The hon. Gentleman has since kindly explained to me that the Chancellor of the Exchequer, with powers of foresight in this matter which he denies to himself in other respects, had estimated that there would have been a rather larger yield by 1961–62 at the present rates. But he added that he did not dispute that the effect of the change would be to reduce the yield of the duty to a very small figure. If it is not a minus, it is so small that one can hardly see it. That is the result of reducing the duty to 2d. on all bills of exchange, which the Government propose to do by this Clause.

We on this side see no reason for giving away £1½ million because people are too lazy to work out the sum, or have not a cupboard in which to keep the requisite bills of exchange. When the Financial Secretary came to defend it in Committee he said that: … the present complicated system and present duty did act as an impediment to business efficiency, and as bills of exchange are used extensively for foreign trade it was very likely that difficulties were most acutely felt there" —[OFFICIAL REPORT, 14th June, 1961; Vol. 64.2, c. 553.] Apparently the difficulty of the tycoon in trying to find the right kind of stamp and in licking it and putting it on the bill is a serious impediment to foreign trade.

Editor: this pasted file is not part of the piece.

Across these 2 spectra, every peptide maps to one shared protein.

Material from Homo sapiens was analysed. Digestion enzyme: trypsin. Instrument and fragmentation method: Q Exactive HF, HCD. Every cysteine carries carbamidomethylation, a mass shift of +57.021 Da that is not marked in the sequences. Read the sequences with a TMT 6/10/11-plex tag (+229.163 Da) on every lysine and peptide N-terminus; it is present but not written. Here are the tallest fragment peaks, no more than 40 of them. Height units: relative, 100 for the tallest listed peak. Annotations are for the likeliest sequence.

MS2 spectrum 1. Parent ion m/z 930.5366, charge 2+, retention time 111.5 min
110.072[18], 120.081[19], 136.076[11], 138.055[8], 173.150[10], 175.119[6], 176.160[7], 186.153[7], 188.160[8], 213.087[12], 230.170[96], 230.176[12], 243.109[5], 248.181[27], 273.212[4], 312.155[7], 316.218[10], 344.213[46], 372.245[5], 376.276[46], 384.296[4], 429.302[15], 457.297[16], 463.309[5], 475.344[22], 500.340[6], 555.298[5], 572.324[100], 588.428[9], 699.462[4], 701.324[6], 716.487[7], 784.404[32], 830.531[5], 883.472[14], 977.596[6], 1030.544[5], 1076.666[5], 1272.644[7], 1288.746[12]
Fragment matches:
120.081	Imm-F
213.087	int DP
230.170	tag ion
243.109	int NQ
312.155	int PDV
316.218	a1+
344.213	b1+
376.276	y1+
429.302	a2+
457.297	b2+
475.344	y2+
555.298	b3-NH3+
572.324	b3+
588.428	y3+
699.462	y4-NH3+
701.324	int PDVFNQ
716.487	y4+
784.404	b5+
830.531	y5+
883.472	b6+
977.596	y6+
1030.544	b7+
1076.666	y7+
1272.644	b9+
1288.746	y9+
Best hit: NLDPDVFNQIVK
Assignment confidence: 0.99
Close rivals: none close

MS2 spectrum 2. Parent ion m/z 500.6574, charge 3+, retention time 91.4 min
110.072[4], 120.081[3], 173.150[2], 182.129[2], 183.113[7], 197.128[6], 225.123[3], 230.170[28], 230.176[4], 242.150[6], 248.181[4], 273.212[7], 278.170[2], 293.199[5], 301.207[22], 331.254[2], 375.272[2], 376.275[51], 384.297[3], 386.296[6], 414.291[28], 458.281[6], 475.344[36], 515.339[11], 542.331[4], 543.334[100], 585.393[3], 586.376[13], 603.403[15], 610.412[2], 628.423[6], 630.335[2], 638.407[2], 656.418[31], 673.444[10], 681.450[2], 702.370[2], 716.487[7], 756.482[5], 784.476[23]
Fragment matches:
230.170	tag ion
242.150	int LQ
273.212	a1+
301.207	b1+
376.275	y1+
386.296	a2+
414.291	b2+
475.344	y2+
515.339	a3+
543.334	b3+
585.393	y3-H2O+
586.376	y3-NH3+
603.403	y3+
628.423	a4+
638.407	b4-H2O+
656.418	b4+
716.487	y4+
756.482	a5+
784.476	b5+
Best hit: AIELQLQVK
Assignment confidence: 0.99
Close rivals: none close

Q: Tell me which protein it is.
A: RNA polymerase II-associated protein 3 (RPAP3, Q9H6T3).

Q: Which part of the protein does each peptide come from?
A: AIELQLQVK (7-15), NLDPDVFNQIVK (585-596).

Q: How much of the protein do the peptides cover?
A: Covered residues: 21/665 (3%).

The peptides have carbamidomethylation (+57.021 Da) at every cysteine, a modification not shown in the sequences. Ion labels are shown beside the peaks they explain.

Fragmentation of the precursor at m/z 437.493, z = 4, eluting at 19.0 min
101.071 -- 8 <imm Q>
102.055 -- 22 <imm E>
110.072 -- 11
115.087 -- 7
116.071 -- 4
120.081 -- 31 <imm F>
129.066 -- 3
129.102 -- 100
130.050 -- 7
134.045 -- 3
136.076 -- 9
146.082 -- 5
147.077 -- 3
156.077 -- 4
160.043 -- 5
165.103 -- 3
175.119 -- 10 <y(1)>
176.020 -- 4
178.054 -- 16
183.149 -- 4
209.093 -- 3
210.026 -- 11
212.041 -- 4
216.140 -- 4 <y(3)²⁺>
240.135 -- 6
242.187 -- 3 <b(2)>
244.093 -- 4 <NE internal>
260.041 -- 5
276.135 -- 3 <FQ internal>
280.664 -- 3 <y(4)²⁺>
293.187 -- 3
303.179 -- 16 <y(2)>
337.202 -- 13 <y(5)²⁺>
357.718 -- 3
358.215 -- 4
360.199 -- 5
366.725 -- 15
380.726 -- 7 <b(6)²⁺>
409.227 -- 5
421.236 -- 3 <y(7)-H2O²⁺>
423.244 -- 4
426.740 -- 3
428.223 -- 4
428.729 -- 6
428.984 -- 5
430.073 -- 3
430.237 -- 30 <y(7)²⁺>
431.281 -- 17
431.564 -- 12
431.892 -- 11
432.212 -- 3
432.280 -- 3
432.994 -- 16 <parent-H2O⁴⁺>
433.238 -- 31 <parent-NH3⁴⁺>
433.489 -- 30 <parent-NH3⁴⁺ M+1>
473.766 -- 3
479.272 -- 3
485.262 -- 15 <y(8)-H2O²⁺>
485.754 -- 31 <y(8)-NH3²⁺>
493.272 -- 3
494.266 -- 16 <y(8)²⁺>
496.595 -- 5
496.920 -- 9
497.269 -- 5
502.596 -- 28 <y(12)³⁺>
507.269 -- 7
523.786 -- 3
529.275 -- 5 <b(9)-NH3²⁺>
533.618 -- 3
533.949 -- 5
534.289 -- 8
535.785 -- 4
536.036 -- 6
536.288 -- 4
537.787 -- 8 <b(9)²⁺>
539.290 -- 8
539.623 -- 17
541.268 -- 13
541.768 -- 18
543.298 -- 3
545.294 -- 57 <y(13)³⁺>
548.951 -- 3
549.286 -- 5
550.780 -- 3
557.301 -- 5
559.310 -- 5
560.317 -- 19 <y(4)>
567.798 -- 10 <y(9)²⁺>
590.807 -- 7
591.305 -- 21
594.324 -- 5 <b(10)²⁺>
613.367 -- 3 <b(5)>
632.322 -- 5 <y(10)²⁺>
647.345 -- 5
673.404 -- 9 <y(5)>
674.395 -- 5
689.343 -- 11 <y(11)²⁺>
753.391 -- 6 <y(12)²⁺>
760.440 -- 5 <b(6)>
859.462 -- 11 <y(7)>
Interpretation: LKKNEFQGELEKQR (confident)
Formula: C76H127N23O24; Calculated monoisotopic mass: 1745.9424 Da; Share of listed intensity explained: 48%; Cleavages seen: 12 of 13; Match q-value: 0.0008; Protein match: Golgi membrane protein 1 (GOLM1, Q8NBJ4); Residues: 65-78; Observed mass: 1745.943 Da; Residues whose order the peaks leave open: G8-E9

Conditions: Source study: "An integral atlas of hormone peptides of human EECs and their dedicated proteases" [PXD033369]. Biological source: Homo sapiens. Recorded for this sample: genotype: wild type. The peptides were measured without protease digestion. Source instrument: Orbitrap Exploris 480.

The yield of the tax is over £1 million out of the total on inland bills of exchange and promissory notes. Although I can conceive circumstances in which inland bills of exchange would be used in foreign trade, I should not have thought that they were usually used in that way. I think that the Financial Secretary must have been a little hard put to it to find a good reason for the concession. The yield from foreign bills of exchange and promissory notes amounts to just over £400,000.

One does not wish, especially in this hot weather, to put people in the City of London to any real mathematical difficulties, or to impede foreign trade by asking them to make any complicated calculations. Under the Stamp Act, the duty is graded up to 1s. on £100. After that, the duty is 1s. for each £100. If people cannot do that sum, I doubt whether they are fit to conduct any foreign business. It is absurd to suppose that that cannot be done. However, one must recognise human weakness when one meets it. Apparently, they cannot do it and that is the reason given by the Government for this concession.

These Amendments try to make things simpler for them. They will reduce the yield of the duty quite a bit. Some concession is allowed. We voted against the whole Clause in Committee. What we suggest now is another scale with nice, large round sums—2s., 5s., 10s., £1 and £5. Therefore, the tycoons would need only five heaps of stamps and to do the simplest calculations.